Kadokura is a one-story wooden building with a tiled roof built in the late Edo period that was used as a tool shed. It features thick beams that remain in their original form, and the walls have retained their original decorations as well, allowing visitors to experience the beauty of traditional Japanese architecture and craftsmanship. Enjoy a soothing rest on the sofa while gazing out onto the courtyard that unfurls before the storehouse entrance.Capacity 2 people Area 38.78 m2 Type 2 beds, sofa
Back when the amount of rice harvested indicated the size and economic power of a territory, and taxes (the annual land tax) were paid in rice, the Miki family, in their capacity as officials of the village, inspected the quality and weight of the rice tributes and stored a large quantity of straw bags of rice in the rice granary. This vibrant space has a 4-meter high ceiling and three bookcases along the wall that almost touch the ceiling. The sheer scale and number of books is sure to overwhelm you. This space, which feels like a private library filled with the warmth of wood, is truly a secret base for adults. Treat yourself to a quiet, soothing experience.Capacity 2 people Area 29.65 m2 Type 2 beds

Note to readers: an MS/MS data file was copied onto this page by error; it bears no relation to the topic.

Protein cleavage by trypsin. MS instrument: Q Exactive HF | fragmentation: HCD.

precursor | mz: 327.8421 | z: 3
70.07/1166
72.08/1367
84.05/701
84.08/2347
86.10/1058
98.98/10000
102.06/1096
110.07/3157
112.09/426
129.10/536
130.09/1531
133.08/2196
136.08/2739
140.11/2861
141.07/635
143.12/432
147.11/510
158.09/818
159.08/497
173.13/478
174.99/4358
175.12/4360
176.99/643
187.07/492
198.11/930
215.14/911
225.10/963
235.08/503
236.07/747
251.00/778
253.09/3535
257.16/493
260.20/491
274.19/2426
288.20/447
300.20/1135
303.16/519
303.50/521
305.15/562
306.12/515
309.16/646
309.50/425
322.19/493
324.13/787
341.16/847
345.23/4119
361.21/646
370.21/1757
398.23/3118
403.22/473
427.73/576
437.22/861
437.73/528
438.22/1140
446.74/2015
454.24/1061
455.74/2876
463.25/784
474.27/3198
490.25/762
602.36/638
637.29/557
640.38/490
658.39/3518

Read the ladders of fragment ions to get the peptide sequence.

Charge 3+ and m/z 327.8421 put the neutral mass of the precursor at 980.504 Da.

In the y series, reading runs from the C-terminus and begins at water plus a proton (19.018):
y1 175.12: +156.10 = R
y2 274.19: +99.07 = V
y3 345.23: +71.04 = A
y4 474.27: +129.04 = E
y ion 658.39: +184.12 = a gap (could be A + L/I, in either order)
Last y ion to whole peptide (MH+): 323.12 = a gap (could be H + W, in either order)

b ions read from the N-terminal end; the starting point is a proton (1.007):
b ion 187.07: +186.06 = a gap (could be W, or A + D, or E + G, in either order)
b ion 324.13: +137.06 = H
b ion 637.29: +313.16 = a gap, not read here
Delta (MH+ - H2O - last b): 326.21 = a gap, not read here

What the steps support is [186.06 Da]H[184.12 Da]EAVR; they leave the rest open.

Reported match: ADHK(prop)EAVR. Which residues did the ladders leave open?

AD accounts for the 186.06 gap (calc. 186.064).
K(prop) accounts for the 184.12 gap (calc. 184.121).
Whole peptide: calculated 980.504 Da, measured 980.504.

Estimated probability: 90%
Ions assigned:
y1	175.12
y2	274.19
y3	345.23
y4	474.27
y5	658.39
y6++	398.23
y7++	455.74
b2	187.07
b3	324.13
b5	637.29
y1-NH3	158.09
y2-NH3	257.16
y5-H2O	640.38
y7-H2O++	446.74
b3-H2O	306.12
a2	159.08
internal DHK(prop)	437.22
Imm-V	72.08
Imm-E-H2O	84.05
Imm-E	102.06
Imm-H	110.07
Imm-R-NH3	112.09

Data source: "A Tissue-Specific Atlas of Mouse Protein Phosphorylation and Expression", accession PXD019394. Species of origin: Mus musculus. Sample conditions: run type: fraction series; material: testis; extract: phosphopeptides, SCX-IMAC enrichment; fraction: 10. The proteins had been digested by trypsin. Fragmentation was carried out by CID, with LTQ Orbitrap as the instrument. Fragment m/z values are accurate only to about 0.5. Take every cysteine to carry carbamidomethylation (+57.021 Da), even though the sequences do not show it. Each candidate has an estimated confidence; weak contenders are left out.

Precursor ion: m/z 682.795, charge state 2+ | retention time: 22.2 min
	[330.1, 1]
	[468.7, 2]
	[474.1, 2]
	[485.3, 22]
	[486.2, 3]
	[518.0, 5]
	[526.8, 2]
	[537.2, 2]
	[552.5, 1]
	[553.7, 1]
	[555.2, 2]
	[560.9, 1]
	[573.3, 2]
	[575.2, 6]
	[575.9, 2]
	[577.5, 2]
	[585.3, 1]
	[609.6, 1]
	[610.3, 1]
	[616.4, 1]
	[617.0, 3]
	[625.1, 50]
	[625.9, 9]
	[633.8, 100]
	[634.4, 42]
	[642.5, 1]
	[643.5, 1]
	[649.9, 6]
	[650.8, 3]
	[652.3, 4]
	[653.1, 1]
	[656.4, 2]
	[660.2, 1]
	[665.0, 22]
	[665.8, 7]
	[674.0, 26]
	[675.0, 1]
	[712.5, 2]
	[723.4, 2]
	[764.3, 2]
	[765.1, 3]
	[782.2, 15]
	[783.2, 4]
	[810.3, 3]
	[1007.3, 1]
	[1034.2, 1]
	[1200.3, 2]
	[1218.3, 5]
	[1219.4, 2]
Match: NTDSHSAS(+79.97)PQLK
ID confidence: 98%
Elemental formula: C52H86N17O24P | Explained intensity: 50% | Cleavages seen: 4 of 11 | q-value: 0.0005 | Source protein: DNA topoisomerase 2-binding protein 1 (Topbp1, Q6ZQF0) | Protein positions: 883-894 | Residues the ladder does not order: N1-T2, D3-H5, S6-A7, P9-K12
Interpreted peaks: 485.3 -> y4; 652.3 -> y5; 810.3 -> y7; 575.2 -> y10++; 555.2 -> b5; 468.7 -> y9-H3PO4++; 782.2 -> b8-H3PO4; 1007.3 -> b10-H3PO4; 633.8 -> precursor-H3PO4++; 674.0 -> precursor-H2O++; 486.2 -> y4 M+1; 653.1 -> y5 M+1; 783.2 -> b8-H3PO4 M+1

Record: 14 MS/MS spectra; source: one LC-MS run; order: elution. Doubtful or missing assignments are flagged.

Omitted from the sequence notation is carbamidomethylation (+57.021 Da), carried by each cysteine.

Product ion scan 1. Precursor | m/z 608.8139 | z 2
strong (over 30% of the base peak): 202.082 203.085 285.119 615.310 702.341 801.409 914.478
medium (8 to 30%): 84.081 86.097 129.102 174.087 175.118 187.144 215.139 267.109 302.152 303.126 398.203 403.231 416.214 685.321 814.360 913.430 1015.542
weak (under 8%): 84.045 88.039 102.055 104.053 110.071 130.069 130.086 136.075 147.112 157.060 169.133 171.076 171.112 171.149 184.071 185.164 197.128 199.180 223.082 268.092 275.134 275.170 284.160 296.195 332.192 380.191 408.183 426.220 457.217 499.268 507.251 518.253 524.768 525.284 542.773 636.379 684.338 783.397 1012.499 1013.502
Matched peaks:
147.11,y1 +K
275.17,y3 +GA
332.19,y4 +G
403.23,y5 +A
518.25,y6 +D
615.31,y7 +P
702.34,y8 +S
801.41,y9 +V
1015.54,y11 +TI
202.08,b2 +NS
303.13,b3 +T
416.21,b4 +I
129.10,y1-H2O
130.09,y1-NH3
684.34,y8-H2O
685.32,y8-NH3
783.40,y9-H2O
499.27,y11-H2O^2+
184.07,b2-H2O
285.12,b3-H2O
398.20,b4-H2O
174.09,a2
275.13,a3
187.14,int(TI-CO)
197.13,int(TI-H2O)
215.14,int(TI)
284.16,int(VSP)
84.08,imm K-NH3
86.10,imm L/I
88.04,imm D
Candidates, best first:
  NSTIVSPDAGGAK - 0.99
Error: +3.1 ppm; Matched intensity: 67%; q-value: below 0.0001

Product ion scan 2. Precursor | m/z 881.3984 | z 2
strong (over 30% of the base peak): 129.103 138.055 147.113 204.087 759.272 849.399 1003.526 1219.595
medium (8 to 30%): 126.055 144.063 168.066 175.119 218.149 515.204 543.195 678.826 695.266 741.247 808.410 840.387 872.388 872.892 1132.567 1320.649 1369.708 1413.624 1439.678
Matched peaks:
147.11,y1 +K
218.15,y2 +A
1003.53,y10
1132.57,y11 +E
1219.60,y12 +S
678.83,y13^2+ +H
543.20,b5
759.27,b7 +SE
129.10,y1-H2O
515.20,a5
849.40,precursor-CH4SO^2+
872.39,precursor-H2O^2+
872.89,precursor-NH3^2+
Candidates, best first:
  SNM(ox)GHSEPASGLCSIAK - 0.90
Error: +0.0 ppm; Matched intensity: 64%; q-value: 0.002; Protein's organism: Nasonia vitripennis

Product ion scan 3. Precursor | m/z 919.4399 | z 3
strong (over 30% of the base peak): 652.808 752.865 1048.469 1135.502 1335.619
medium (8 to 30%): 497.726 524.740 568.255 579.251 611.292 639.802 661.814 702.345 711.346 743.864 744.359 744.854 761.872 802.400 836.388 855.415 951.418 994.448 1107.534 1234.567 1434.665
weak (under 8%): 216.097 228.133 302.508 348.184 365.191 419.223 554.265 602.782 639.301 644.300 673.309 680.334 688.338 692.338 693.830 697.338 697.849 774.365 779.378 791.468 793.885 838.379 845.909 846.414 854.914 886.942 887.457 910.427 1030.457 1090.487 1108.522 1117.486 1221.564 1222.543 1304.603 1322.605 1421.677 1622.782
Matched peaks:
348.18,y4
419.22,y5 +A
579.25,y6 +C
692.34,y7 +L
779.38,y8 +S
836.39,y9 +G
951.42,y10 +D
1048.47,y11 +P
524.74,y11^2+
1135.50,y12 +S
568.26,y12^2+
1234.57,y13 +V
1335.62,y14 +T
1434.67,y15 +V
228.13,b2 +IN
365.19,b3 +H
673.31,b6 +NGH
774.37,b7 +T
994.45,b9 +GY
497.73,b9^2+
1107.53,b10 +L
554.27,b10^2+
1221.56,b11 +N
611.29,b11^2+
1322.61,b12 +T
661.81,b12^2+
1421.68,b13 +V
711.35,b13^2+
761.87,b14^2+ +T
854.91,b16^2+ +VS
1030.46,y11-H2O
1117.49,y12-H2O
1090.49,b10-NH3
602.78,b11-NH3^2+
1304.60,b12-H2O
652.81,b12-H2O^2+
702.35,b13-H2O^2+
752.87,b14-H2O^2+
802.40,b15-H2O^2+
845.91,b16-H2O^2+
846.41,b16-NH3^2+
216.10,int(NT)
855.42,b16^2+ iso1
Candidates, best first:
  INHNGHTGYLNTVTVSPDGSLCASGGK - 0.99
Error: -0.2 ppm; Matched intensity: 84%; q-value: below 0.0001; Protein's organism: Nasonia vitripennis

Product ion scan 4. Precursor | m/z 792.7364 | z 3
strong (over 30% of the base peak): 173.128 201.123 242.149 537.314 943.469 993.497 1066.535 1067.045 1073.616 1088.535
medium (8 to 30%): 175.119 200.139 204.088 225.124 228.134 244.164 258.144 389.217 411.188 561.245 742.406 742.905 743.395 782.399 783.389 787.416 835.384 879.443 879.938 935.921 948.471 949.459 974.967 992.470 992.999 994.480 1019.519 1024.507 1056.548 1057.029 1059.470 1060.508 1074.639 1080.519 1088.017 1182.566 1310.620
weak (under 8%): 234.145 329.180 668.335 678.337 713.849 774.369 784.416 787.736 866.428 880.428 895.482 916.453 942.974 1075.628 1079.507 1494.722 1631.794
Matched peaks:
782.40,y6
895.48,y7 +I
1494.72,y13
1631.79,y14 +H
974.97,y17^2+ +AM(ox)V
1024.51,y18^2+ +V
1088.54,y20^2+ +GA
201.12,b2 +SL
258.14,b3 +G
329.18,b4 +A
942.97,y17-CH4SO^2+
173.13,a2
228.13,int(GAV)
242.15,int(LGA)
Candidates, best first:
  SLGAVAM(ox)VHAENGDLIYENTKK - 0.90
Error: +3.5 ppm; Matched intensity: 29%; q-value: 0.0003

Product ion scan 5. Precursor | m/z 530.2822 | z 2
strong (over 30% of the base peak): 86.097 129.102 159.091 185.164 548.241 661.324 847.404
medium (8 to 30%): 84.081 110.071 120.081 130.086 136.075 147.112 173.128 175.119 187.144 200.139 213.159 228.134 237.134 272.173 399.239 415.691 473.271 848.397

Horizontal boards placed under the ceiling for ventilation and lighting. Many feature designs such as flowers, birds, and landscapes carved into them as decoration.
Decorations used to hide the heads of nails.
A wooden passageway linking Japanese-style rooms to the outdoors. It is a uniquely Japanese design that allows people to enter from outdoors (the garden).
Fukusaki Town was under the administration of the Himeji Domain until the Edo period. In 1655, the Miki family moved from Shikamatsu (present-day Port of Himeji) to Tsujikawa, Fukusaki Town, at the invitation of the lord of Himeji Domain. For generations, the family served as "ojo-ya," or village officials in charge of local administration, thus helping to develop the region. Successive heads of the family had a deep interest in the arts and sciences and played a vital role in the local culture. The family's collection of approximately 4,000 books clearly conveys its love of learning.
Quality cuisine that leverages the bounties of the region